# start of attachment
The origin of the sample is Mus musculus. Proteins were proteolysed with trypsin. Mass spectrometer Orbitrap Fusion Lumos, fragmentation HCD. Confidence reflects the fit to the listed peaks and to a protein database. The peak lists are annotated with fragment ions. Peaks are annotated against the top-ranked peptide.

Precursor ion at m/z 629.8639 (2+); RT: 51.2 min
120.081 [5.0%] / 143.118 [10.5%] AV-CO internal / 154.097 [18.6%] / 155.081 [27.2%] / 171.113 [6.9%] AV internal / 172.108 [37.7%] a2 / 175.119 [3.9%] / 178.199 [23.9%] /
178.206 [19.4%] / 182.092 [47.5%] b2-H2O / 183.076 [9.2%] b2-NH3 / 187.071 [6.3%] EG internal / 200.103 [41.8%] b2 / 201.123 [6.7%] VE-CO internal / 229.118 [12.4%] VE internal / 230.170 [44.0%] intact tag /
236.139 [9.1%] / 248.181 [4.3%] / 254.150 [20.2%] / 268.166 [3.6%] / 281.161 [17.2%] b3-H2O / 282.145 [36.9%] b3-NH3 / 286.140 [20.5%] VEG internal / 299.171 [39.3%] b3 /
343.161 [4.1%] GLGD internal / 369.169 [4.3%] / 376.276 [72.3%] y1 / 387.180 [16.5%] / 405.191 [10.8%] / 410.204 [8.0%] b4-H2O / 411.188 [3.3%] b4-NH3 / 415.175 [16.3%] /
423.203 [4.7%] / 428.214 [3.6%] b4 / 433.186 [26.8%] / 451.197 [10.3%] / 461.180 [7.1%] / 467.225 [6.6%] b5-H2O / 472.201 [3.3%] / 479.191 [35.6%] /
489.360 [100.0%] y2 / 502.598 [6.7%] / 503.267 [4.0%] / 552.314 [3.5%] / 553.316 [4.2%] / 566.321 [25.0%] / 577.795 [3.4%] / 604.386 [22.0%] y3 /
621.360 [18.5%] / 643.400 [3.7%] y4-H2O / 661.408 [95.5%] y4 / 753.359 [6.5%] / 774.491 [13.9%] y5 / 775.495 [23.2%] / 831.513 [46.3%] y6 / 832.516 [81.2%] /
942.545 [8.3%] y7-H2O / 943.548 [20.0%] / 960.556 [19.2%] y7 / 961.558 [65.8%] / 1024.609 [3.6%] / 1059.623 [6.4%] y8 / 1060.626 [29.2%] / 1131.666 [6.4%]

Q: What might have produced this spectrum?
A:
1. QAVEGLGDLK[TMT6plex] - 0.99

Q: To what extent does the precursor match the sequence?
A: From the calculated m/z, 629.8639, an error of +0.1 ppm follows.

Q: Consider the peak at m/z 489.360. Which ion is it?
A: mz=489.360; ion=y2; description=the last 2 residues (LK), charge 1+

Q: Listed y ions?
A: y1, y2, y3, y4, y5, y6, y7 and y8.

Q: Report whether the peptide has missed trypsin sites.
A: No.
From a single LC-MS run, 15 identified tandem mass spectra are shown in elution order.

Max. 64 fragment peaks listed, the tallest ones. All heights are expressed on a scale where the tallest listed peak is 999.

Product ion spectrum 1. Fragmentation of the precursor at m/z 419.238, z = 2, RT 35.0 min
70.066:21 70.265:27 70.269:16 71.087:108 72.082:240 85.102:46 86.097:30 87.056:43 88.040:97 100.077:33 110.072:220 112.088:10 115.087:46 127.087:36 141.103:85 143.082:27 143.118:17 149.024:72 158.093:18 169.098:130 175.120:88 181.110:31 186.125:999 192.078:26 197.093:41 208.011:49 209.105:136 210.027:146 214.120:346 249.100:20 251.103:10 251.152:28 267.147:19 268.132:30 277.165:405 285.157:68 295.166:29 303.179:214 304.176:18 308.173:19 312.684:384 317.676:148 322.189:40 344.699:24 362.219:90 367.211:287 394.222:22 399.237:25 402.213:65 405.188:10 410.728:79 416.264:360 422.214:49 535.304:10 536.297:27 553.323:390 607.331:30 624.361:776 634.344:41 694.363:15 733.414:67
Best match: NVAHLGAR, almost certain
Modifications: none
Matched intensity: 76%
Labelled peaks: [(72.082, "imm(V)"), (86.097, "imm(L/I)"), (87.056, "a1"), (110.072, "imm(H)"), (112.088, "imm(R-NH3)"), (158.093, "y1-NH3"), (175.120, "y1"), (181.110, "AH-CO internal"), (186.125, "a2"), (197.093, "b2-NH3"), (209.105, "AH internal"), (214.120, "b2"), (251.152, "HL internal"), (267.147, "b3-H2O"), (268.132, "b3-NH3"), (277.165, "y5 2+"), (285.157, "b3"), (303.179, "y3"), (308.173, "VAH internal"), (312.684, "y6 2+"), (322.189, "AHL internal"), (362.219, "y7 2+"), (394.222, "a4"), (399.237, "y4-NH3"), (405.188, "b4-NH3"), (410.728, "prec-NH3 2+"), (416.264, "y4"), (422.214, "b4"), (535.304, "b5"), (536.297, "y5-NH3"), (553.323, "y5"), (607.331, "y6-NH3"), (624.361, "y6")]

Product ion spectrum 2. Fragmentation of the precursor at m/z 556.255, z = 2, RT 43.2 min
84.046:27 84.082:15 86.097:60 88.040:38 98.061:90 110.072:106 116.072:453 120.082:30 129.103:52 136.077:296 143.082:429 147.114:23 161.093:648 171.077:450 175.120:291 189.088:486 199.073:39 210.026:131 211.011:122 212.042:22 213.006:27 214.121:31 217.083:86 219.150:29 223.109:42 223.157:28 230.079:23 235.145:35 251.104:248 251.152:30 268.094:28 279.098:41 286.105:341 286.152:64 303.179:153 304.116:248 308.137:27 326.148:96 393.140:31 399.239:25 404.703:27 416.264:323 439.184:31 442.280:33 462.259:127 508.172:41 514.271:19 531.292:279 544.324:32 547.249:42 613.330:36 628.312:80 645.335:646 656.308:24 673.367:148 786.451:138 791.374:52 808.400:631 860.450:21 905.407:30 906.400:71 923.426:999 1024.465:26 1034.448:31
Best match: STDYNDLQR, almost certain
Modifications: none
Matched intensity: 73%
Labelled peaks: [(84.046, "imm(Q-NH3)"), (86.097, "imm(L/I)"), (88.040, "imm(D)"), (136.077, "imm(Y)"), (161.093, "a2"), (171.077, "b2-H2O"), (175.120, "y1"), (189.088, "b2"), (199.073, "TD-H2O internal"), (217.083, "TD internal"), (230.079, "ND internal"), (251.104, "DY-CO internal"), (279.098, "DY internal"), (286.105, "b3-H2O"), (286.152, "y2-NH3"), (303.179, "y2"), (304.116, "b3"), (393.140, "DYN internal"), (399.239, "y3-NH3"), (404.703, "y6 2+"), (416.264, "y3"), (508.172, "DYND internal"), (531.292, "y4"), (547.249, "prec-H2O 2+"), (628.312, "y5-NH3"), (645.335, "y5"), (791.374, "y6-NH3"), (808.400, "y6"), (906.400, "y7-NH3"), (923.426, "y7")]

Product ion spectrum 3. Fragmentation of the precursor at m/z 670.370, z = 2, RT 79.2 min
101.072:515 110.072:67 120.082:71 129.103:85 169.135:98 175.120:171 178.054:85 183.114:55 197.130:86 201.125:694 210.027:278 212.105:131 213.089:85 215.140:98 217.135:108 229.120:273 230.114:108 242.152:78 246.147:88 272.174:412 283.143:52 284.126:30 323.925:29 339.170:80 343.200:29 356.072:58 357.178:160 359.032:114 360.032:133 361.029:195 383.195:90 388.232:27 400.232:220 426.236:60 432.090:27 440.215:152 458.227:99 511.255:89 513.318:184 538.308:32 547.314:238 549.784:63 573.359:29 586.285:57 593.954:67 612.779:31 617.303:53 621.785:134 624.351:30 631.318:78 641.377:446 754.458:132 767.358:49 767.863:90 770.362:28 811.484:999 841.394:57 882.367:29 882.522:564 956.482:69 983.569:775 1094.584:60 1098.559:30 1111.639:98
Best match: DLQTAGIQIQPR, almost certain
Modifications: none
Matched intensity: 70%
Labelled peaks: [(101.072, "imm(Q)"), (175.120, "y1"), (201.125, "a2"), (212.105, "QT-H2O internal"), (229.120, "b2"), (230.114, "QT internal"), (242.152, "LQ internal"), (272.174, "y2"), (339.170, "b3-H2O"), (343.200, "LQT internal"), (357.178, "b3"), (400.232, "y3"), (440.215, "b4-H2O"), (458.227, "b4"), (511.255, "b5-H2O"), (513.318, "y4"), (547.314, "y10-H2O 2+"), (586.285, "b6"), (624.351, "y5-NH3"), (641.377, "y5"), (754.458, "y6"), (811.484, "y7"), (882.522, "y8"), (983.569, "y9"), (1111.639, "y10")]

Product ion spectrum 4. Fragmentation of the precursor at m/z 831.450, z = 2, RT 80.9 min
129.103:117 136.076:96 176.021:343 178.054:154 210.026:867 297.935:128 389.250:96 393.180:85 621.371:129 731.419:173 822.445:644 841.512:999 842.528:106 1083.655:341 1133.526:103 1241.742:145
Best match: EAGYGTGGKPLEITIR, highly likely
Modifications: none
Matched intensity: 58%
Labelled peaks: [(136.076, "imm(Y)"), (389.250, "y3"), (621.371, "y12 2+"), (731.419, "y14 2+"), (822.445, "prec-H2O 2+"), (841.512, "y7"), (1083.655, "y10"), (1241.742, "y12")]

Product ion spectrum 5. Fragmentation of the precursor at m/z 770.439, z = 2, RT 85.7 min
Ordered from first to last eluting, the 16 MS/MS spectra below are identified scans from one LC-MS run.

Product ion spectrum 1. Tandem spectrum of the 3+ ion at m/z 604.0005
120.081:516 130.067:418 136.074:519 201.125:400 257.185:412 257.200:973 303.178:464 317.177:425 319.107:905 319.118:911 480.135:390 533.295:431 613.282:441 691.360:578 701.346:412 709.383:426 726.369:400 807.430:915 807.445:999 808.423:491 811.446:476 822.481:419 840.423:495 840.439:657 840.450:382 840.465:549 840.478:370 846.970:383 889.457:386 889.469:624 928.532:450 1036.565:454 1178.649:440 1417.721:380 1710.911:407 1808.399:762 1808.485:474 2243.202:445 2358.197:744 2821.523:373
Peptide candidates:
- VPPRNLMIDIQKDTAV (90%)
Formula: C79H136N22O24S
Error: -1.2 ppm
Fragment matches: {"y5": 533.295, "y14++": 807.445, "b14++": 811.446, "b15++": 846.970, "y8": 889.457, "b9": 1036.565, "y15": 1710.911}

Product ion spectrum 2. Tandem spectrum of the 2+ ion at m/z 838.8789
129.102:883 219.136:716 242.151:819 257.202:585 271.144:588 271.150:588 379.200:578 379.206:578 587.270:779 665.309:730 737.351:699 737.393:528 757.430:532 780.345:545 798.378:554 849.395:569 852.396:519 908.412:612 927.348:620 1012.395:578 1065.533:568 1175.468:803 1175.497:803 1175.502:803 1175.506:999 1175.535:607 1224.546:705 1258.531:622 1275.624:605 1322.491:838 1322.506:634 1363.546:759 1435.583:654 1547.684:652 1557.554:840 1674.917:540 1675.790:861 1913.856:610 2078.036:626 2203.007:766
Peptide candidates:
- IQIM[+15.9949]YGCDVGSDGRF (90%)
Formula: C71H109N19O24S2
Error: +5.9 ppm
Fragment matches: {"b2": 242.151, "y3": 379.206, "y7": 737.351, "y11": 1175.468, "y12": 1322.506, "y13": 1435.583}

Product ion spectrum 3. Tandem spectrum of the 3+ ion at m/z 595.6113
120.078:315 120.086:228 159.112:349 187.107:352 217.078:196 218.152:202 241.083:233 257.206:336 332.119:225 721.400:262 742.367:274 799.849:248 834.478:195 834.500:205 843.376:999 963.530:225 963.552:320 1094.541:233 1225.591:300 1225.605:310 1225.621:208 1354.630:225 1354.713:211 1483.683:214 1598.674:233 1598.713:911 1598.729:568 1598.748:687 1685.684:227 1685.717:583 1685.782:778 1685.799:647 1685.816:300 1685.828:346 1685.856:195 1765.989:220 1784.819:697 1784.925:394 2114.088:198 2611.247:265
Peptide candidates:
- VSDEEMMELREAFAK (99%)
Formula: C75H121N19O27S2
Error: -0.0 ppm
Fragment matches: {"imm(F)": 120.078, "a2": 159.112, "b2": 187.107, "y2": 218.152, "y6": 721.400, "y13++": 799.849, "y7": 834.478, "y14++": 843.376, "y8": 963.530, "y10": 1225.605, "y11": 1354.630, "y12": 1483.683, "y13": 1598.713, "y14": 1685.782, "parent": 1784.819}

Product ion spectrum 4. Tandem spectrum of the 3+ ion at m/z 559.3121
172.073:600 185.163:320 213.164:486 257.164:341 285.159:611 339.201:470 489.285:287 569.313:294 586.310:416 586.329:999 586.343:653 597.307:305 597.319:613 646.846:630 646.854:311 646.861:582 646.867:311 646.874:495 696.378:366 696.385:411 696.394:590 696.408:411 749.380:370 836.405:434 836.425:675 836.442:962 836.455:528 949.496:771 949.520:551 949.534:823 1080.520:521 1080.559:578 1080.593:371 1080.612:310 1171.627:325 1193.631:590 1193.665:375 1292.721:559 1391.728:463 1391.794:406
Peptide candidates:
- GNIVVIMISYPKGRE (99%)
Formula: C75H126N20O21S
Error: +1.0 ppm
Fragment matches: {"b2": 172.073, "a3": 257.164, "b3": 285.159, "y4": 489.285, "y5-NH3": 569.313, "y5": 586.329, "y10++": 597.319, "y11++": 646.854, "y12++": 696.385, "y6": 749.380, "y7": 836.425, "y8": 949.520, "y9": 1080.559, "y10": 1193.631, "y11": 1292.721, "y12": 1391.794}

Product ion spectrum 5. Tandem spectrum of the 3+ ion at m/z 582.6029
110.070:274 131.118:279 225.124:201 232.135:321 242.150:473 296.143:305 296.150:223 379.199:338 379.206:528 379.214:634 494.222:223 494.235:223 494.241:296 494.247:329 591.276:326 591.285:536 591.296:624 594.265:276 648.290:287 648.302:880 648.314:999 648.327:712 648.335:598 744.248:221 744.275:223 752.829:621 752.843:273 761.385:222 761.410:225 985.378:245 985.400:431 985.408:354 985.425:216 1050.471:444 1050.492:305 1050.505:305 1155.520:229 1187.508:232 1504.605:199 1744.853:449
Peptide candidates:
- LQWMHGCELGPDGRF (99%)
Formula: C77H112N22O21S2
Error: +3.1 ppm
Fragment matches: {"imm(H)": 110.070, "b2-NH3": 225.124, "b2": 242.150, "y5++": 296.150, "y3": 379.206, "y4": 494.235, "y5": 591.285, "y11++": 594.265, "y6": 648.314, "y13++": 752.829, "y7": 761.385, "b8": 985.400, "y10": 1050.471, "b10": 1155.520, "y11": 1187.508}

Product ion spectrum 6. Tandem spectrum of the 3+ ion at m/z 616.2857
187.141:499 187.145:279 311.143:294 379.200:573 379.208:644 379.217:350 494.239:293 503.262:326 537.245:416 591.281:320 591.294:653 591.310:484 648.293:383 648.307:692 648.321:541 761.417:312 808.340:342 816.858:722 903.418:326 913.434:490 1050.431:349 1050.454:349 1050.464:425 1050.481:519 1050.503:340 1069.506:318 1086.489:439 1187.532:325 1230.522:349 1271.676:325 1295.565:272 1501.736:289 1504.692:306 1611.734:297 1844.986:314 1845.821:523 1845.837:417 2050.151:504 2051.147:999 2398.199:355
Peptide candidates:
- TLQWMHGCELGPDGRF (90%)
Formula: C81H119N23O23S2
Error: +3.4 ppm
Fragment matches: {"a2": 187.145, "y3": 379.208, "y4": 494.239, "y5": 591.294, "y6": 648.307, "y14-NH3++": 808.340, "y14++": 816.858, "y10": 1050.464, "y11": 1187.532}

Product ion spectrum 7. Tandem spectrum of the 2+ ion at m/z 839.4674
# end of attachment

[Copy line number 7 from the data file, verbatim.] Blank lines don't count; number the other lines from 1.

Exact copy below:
423.203 [4.7%] / 428.214 [3.6%] b4 / 433.186 [26.8%] / 451.197 [10.3%] / 461.180 [7.1%] / 467.225 [6.6%] b5-H2O / 472.201 [3.3%] / 479.191 [35.6%] /